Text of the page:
Auditing Bitbucket Server Data for Credentials in AWS

Introduction

Secrets management in public cloud environments continues to be a challenge for many organisations as they embrace the power of programmable infrastructure and the consumption of API-based services. All too often reputable companies will feature in the news, having fallen victim to security breaches or costly cloud resource provisioning through the accidental disclosure of passwords, API tokens or private keys.

Whilst the introduction of cloud-native services such as AWS Secrets Manager or third-party solutions like HashiCorp Vault provide more effective handling for this type of data, the nature of version control systems such as git provides a unique challenge in that the contents of old commits may contain valid secrets that could still be discovered and abused.

We’ve been engaged at a customer who has a large whole-of-business ‘self-service’ cloud platform in AWS, where deployments are driven by an infrastructure as code pipeline with code stored in git repositories hosted on a Atlassian Bitbucket server. Part of my work included identifying common, unencrypted secrets in the organisation’s git repositories and provide the business units responsible a way to easily identify and remediate these exposures.

Due to client restraints in time and resourcing, we developed a solution that leveraged our existing tooling as well as appropriate community-developed utilities to quickly and efficiently meet our customer’s requirements whilst minimising operational overhead.

In this blog post, we’ll walk through the components involved in allowing us to visualise these particular security issues and work to drive them towards zero exposure across the organisation.

Understanding Bitbucket Server

As mentioned above, our client leverages an AWS deployed instance of Atlassian Bitbucket Server to store and manage their git repositories across the group.

From the application side, the Bitbucket platform contains the following data characteristics that continues to grow every day:

  • 100Gb+ of git repository data
  • 1300+ repositories with more than 9000 branches
  • 200,000+ commits in just the master branches alone

From the AWS infrastructure side, Bitbucket server uses the following services deployed into a VPC:

AWS Service Function in Bitbucket server deployment

EC2 & Autoscale
A Linux EC2 instance to run the Bitbucket server software (Java, Elasticsearch, etc) deployed in an Autoscale group of 1 (Autoheal pattern).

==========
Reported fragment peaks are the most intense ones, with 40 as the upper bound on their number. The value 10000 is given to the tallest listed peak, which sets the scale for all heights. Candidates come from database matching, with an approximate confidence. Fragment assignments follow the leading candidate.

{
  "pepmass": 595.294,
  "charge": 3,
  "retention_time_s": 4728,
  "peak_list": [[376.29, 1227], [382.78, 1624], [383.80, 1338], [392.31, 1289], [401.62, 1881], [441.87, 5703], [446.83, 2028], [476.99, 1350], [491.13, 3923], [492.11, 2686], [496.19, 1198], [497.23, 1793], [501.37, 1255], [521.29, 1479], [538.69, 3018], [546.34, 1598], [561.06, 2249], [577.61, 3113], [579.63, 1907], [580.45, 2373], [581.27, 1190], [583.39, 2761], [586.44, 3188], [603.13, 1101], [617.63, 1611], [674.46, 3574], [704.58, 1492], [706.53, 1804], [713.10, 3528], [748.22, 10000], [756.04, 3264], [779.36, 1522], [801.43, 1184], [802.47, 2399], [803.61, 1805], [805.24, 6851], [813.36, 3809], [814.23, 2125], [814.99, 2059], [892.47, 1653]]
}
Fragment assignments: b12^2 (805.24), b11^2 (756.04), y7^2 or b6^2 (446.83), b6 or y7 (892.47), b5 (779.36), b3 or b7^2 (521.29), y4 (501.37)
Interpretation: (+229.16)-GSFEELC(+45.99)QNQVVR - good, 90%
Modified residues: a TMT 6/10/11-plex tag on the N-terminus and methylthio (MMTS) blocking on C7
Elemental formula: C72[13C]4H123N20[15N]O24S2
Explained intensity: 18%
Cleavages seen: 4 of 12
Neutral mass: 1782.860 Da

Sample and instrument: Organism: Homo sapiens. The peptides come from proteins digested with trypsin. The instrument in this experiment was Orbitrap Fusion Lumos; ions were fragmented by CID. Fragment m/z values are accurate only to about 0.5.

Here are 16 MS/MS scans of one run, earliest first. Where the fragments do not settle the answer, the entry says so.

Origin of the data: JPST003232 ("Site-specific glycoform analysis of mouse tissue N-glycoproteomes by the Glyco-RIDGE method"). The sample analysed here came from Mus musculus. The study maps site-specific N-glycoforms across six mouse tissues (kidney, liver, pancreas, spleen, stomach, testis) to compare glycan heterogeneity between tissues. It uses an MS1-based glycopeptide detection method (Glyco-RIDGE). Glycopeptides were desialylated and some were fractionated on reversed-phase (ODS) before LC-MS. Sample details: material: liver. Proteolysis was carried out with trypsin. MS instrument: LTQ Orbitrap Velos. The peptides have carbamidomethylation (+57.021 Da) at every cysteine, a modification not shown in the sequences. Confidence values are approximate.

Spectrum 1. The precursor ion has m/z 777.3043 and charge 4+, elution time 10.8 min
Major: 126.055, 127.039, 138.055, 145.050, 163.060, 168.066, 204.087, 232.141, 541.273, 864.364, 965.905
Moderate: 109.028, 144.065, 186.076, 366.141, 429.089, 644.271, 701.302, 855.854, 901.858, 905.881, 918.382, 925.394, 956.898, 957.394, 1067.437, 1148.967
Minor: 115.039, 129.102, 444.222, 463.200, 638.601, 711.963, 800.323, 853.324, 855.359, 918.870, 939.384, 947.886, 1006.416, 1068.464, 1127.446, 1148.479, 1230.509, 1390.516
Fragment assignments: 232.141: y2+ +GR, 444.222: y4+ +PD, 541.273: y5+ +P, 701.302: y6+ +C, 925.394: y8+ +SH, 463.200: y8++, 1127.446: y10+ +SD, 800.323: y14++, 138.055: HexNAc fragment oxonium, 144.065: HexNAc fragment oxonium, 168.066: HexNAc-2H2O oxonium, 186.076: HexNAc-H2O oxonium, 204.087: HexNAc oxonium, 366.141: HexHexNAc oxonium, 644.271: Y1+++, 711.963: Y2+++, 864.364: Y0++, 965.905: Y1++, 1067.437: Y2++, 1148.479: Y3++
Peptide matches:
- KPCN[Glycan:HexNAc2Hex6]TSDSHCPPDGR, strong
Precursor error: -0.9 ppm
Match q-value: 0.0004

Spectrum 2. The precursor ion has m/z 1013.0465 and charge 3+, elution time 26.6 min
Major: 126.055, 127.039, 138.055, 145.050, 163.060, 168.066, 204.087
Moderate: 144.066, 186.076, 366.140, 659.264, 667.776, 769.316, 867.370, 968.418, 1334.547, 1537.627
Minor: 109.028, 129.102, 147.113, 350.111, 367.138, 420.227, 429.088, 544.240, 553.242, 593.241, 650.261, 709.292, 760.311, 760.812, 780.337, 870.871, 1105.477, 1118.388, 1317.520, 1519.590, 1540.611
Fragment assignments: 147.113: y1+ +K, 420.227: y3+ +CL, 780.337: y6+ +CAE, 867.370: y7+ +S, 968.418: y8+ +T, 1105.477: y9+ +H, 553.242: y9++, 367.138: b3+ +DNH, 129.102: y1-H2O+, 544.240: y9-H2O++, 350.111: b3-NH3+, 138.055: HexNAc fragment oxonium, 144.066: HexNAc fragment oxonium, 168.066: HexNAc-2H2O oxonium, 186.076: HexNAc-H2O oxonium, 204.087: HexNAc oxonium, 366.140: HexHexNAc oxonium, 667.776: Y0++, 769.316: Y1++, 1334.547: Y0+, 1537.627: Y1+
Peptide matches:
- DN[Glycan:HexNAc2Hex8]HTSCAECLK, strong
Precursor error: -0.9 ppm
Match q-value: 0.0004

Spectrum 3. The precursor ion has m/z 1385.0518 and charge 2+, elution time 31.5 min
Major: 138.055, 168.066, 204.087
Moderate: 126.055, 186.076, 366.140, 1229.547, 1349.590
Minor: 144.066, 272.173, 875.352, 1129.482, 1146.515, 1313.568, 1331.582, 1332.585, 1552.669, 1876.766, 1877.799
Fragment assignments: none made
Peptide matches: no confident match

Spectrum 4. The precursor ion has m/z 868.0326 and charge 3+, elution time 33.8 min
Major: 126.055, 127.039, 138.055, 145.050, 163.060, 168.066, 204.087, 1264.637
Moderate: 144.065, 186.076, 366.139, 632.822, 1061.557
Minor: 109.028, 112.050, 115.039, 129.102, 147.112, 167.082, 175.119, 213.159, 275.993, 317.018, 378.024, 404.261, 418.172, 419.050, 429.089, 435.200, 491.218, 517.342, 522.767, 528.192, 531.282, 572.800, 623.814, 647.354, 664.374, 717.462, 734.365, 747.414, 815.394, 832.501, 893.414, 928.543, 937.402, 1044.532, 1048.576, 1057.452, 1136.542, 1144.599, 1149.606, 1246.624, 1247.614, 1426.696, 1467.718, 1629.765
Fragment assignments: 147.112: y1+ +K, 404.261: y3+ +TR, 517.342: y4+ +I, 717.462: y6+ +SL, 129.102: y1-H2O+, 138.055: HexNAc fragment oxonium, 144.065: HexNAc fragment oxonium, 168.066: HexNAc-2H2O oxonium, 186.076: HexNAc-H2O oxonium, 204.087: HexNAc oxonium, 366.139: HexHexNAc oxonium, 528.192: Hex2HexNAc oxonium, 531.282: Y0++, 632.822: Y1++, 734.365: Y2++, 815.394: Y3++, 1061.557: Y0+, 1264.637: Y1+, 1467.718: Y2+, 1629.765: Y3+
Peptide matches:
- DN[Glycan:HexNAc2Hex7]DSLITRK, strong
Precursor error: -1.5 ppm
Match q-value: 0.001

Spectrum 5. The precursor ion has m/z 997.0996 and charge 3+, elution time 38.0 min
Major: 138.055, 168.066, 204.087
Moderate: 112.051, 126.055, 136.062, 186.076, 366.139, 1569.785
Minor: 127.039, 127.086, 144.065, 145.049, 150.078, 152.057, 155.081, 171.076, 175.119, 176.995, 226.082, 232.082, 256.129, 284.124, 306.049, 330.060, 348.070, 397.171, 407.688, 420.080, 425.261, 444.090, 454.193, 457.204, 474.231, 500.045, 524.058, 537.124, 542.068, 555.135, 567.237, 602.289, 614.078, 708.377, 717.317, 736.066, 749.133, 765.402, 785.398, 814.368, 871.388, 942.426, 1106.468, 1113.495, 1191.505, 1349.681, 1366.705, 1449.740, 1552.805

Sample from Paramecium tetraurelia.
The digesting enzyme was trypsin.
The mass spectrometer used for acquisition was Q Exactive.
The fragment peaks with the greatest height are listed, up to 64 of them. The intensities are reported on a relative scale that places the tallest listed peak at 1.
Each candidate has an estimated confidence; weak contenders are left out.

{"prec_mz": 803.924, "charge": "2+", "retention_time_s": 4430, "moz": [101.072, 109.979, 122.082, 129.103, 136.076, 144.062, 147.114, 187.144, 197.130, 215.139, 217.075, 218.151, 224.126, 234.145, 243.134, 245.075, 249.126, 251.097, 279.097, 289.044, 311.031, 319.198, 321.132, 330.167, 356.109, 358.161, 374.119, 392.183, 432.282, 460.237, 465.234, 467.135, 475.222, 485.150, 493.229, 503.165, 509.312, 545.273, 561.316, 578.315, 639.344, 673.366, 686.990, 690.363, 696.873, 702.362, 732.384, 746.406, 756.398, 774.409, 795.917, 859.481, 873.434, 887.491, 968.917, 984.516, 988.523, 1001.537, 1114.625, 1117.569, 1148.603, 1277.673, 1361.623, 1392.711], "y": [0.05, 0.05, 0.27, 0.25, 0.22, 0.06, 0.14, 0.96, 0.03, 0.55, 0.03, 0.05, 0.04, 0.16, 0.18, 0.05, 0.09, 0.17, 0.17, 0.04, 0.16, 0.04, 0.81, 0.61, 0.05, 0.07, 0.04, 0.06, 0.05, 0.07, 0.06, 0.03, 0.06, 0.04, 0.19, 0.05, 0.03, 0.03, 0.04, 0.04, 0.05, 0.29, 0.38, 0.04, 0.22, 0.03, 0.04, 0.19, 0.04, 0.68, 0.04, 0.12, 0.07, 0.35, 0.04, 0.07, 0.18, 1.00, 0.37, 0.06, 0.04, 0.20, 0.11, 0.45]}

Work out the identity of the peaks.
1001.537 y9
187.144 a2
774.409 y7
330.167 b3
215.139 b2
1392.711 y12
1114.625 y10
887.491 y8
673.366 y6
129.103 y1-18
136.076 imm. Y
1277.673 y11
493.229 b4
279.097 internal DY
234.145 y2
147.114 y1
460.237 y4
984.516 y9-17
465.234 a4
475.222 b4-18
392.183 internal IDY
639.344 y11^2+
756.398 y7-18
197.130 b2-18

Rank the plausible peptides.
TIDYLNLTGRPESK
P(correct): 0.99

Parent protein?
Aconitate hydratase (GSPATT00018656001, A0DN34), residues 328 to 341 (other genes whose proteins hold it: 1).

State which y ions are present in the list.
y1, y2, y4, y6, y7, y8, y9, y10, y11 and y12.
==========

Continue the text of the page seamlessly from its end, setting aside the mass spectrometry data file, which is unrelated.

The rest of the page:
RDS PostgreSQL
A PostgreSQL database used to store application configuration and state such as authentication configuration and pull request data.

EBS
An EBS volume attached to the Linux instance is used to store Bitbucket data such as the git repositories themselves as well as application and log files.

Elastic Load Balancer
Provides an ingress point into the application as well as application connection distribution and SSL termination.
EBS Snapshots are used to regularly to provide git data backups for use in recovery and deployment scenarios.

As part of this deployment, EBS and RDS snapshots are created on a schedule to ensure that a point-in-time backup of the application is available ensuring that the service can be redeployed in the event of a failure, or to test software upgrades to the software against production-grade data.

When these snapshots are created, a tag containing a timestamp is created that allows quick identification of the most recent backup of the service by both humans and automated processes.

Auditing git repositories

When it comes to inspecting git repositories for unwanted data, one of the challenges is that it involves inspecting every commit in every branch of every repository.

Even though the Bitbucket platform provides a search capability in the web interface, it is limited in that it can only search for certain patterns in the master branch of the repository, in files smaller than a set size. In addition to this, the search API is private and is not advocated for use for non-GUI operations, further emphasised with the fact that it returns its results in HTML format.

Another challenge that we encountered was that heavy use of the code search API resulted in impaired performance on the Bitbucket server itself.